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Publisher: Springer-Verlag (Total: 2573 journals)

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Showing 1 - 200 of 2573 Journals sorted alphabetically
3D Printing in Medicine     Open Access   (Followers: 4)
3D Research     Hybrid Journal   (Followers: 21, SJR: 0.222, CiteScore: 1)
4OR: A Quarterly J. of Operations Research     Hybrid Journal   (Followers: 11, SJR: 0.825, CiteScore: 1)
AAPS J.     Hybrid Journal   (Followers: 29, SJR: 1.118, CiteScore: 4)
AAPS PharmSciTech     Hybrid Journal   (Followers: 8, SJR: 0.752, CiteScore: 3)
Abdominal Radiology     Hybrid Journal   (Followers: 18, SJR: 0.866, CiteScore: 2)
Abhandlungen aus dem Mathematischen Seminar der Universitat Hamburg     Hybrid Journal   (Followers: 4, SJR: 0.439, CiteScore: 0)
Academic Psychiatry     Full-text available via subscription   (Followers: 30, SJR: 0.53, CiteScore: 1)
Academic Questions     Hybrid Journal   (Followers: 9, SJR: 0.106, CiteScore: 0)
Accreditation and Quality Assurance: J. for Quality, Comparability and Reliability in Chemical Measurement     Hybrid Journal   (Followers: 31, SJR: 0.316, CiteScore: 1)
Acoustical Physics     Hybrid Journal   (Followers: 11, SJR: 0.359, CiteScore: 1)
Acoustics Australia     Hybrid Journal   (Followers: 1, SJR: 0.232, CiteScore: 1)
Acta Analytica     Hybrid Journal   (Followers: 7, SJR: 0.367, CiteScore: 0)
Acta Applicandae Mathematicae     Hybrid Journal   (Followers: 1, SJR: 0.675, CiteScore: 1)
Acta Biotheoretica     Hybrid Journal   (Followers: 4, SJR: 0.284, CiteScore: 1)
Acta Diabetologica     Hybrid Journal   (Followers: 19, SJR: 1.587, CiteScore: 3)
Acta Endoscopica     Hybrid Journal   (Followers: 1)
acta ethologica     Hybrid Journal   (Followers: 4, SJR: 0.769, CiteScore: 1)
Acta Geochimica     Hybrid Journal   (Followers: 7, SJR: 0.24, CiteScore: 1)
Acta Geodaetica et Geophysica     Hybrid Journal   (Followers: 3, SJR: 0.305, CiteScore: 1)
Acta Geophysica     Hybrid Journal   (Followers: 11, SJR: 0.312, CiteScore: 1)
Acta Geotechnica     Hybrid Journal   (Followers: 7, SJR: 1.588, CiteScore: 3)
Acta Informatica     Hybrid Journal   (Followers: 5, SJR: 0.517, CiteScore: 1)
Acta Mathematica     Hybrid Journal   (Followers: 12, SJR: 7.066, CiteScore: 3)
Acta Mathematica Hungarica     Hybrid Journal   (Followers: 2, SJR: 0.452, CiteScore: 1)
Acta Mathematica Sinica, English Series     Hybrid Journal   (Followers: 6, SJR: 0.379, CiteScore: 1)
Acta Mathematica Vietnamica     Hybrid Journal   (SJR: 0.27, CiteScore: 0)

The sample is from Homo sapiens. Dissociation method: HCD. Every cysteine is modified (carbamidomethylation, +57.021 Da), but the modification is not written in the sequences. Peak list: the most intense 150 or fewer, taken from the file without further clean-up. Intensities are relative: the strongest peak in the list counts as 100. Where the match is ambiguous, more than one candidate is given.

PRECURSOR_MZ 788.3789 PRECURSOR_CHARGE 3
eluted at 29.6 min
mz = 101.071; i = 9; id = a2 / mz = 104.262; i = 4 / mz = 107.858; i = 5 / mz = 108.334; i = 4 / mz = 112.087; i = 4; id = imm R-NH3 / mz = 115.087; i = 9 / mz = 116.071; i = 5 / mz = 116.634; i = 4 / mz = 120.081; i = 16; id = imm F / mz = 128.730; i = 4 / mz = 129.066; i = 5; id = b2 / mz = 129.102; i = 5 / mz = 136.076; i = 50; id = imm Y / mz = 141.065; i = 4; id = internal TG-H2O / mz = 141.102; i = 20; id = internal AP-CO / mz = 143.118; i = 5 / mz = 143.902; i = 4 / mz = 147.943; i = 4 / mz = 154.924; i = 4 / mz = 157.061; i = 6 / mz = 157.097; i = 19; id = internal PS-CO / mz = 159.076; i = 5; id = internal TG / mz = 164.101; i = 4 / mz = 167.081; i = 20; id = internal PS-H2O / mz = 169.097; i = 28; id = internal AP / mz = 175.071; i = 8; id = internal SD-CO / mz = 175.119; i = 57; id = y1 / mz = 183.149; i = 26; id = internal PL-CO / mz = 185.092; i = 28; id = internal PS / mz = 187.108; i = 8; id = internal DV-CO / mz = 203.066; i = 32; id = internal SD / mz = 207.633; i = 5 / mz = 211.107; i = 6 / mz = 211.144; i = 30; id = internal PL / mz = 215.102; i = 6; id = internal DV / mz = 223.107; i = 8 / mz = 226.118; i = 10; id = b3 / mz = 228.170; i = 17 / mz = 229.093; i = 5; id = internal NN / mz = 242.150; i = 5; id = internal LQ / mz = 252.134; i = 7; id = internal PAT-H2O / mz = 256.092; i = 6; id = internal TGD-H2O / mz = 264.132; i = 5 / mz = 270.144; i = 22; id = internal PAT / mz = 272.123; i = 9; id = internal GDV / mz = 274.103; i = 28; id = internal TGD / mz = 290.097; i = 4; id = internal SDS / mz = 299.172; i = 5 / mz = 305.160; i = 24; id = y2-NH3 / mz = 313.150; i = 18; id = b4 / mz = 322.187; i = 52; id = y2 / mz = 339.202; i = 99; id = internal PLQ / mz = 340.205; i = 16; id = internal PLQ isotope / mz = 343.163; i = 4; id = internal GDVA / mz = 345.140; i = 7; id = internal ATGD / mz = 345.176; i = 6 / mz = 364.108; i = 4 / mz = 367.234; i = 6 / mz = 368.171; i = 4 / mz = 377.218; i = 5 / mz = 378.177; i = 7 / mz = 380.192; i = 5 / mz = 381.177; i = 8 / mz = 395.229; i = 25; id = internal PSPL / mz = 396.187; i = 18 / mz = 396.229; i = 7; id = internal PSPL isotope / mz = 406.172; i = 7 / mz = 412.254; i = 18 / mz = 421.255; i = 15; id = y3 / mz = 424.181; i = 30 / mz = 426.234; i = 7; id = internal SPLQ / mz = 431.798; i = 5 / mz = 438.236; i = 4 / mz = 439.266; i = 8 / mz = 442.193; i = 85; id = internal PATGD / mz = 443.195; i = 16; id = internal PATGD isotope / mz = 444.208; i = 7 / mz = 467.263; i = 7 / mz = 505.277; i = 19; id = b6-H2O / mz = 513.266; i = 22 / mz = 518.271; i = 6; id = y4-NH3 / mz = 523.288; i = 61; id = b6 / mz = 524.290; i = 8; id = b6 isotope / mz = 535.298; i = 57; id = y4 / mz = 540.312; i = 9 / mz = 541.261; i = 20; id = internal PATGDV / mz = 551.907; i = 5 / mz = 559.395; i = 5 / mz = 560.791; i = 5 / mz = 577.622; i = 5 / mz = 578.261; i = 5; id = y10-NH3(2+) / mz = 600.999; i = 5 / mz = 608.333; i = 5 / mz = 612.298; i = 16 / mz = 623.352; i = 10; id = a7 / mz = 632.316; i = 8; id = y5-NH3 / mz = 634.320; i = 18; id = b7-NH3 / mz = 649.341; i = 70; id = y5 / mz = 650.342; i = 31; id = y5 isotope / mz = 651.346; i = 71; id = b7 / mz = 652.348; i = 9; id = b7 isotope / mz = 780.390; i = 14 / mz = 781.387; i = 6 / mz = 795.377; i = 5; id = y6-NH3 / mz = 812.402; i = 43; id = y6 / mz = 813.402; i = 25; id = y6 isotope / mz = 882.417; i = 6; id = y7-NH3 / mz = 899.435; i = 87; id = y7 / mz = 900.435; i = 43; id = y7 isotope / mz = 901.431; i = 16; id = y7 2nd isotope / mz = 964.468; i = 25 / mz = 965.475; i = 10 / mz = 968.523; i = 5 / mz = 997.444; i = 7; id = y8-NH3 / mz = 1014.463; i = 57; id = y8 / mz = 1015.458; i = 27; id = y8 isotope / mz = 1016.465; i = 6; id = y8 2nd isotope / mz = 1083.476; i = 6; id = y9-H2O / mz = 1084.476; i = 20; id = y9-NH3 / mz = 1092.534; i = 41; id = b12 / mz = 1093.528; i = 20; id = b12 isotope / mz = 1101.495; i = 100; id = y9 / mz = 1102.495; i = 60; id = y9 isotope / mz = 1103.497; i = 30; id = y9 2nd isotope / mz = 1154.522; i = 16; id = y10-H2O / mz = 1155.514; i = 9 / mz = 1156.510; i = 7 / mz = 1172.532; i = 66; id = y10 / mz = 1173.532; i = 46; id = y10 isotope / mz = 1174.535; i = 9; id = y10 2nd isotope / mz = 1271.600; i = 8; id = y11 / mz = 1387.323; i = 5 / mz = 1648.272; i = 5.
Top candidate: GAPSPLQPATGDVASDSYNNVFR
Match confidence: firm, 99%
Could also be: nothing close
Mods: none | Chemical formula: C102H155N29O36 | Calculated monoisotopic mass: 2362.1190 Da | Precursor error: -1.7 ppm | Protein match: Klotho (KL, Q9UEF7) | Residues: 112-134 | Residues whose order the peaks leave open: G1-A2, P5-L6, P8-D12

Acta Mathematicae Applicatae Sinica, English Series     Hybrid Journal   (SJR: 0.208, CiteScore: 0)
Acta Mechanica     Hybrid Journal   (Followers: 24, SJR: 1.04, CiteScore: 2)
Acta Mechanica Sinica     Hybrid Journal   (Followers: 5, SJR: 0.607, CiteScore: 2)
Acta Metallurgica Sinica (English Letters)     Hybrid Journal   (Followers: 7, SJR: 0.576, CiteScore: 2)
Acta Meteorologica Sinica     Hybrid Journal   (Followers: 3, SJR: 0.638, CiteScore: 1)
Acta Neurochirurgica     Hybrid Journal   (Followers: 7, SJR: 0.822, CiteScore: 2)
Acta Neurologica Belgica     Hybrid Journal   (Followers: 2, SJR: 0.376, CiteScore: 1)
Acta Neuropathologica     Hybrid Journal   (Followers: 4, SJR: 7.589, CiteScore: 12)
Acta Oceanologica Sinica     Hybrid Journal   (Followers: 3, SJR: 0.334, CiteScore: 1)
Acta Physiologiae Plantarum     Hybrid Journal   (Followers: 4, SJR: 0.574, CiteScore: 2)
Acta Politica     Hybrid Journal   (Followers: 19, SJR: 0.605, CiteScore: 1)
Activitas Nervosa Superior     Hybrid Journal   (SJR: 0.147, CiteScore: 0)
Adaptive Human Behavior and Physiology     Hybrid Journal  
adhäsion KLEBEN & DICHTEN     Hybrid Journal   (Followers: 8, SJR: 0.103, CiteScore: 0)
ADHD Attention Deficit and Hyperactivity Disorders     Hybrid Journal   (Followers: 28, SJR: 0.72, CiteScore: 2)
Adhesion Adhesives & Sealants     Hybrid Journal   (Followers: 9)
Administration and Policy in Mental Health and Mental Health Services Research     Partially Free   (Followers: 19, SJR: 1.005, CiteScore: 2)
Adolescent Research Review     Hybrid Journal   (Followers: 1)
Adsorption     Hybrid Journal   (Followers: 5, SJR: 0.703, CiteScore: 2)
Advanced Composites and Hybrid Materials     Hybrid Journal  
Advanced Fiber Materials     Full-text available via subscription  
Advances in Applied Clifford Algebras     Hybrid Journal   (Followers: 4, SJR: 0.698, CiteScore: 1)
Advances in Astronautics Science and Technology     Hybrid Journal  
Advances in Atmospheric Sciences     Hybrid Journal   (Followers: 40, SJR: 0.956, CiteScore: 2)
Advances in Computational Mathematics     Hybrid Journal   (Followers: 21, SJR: 0.812, CiteScore: 1)
Advances in Contraception     Hybrid Journal   (Followers: 3)
Advances in Data Analysis and Classification     Hybrid Journal   (Followers: 58, SJR: 1.09, CiteScore: 1)
Advances in Gerontology     Partially Free   (Followers: 8, SJR: 0.144, CiteScore: 0)
Advances in Health Sciences Education     Hybrid Journal   (Followers: 35, SJR: 1.64, CiteScore: 2)